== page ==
At a time when Catholicism is under intense scrutiny, the traditions of the male priesthood and celibacy often bear the brunt of secular ire. Father Damian Ference offers not so much a defense of the traditions, but an explanation of why they are both practiced and of utmost importance, especially now.
I am well aware that many Catholics disagree with the Church’s understanding of the priesthood. Many object to the requirement of celibacy, pointing back to a time in the early church when many priests were married. They argue that the requirement of celibacy is a discipline, not a dogma, and that the mandatory discipline of celibacy can be changed. They are right. If the Holy Father wanted to, he could remove the celibacy requirement. But he has not done so.
Others view the Church’s refusal to ordain women as a justice issue and as a violation of women’s rights. They accuse the Church of committing an injustice against women for denying them full participation in the sacramental life of the Church. Here I would say that they are not right. However, from a secular worldview, I will grant that the argument makes perfect sense.
The purpose of this essay, however, isn’t so much to offer a defense of the male celibate priesthood, as much as it is an attempt to highlight two important features of the male celibate priesthood that cannot be denied and that often go unnoticed, by both those who agree with and disagree with the Church’s teaching on the priesthood.
Here is the first: that the priesthood is reserved to men alone highlights the fundamental distinction between men and women. Of course, such a distinction seems obvious at first. Public bathrooms are designated for men and women by signs, symbols and words. My dad is eighty-eight years old and legally blind, and when we go out to eat or to shop, I always have to accompany him to the bathroom door and let him know which one is the men’s room. And even if the bathroom is unisex, I find it portentous that the sign on or next to the door still has a picture of both a man and a woman, not a hybrid of the two. Common sense tells us that men and women are different, that the distinction between male and female is a natural one...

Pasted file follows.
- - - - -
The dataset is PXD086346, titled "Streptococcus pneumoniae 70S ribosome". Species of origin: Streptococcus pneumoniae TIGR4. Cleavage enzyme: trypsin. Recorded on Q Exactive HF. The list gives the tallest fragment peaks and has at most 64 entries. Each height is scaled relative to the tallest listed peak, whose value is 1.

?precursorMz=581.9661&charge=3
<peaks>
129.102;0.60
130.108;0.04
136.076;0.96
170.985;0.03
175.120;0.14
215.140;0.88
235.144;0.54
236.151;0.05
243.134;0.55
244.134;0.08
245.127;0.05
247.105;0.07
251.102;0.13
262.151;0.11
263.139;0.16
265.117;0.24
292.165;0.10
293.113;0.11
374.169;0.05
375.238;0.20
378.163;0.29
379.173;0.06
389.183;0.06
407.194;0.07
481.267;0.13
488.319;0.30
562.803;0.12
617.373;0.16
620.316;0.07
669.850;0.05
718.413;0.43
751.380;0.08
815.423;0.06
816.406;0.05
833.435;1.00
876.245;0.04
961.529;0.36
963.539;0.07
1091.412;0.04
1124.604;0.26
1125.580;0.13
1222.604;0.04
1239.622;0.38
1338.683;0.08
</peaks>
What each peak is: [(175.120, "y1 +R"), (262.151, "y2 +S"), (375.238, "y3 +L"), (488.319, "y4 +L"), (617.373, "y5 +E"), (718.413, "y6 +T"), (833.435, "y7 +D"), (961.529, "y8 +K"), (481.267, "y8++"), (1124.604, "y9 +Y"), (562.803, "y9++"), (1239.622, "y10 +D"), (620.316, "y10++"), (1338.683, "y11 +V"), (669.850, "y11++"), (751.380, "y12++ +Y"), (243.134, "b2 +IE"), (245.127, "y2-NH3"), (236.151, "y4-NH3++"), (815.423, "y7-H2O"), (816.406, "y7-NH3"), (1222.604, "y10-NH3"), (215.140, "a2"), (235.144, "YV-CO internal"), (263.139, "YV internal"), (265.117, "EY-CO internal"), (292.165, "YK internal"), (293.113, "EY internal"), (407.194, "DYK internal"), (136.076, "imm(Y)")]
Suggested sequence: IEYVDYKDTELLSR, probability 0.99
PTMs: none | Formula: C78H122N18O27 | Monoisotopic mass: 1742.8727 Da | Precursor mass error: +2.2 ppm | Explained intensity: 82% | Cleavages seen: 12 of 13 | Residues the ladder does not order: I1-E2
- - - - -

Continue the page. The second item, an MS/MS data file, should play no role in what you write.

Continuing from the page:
Today's first reading from 1 Samuel offers the culmination to an Old Testament story of ecclesial corruption. Father Steve's homily offers a comparison to our current age, drawing our attention to the biblical means by which God acts to bring about renewal in His Church.
Since Monday the Church has presented these marvelous scripture passages from the first Book of Samuel.
The story presents not just the early life of one of Israel’s most formidable prophets, but the story of Israel itself, beset by troubles, particularly the corruption of its religious leadership.
As the people languish, the corruption of Israel’s priests is met by the power of God who acts to bring about change through the birth of a child. This child would be given over to the service of the Lord’s sanctuary and would, as an adult, initiate the great events that would lead to the kingdom of David.
Today we hear about what the depth of the corruption of Israel’s priests brings upon Israel. The Israelites are delivered into the hands of their enemies, and the Ark of the Covenant is lost.
Among the dead are the sons of the high priest Eli, the priests Hophni and Phinehas.
Eli’s corruption was that knowing of the crimes of his sons, he did nothing. Now, his sons are dead, and Israel has been shamed before the world.
The scripture that follows includes the damning detail that when the priest Eli hears of the deaths of his son, he falls over backward, and because of his immense girth, breaks his neck and dies.
The resonance of today’s scripture to our own times and circumstances is uncanny...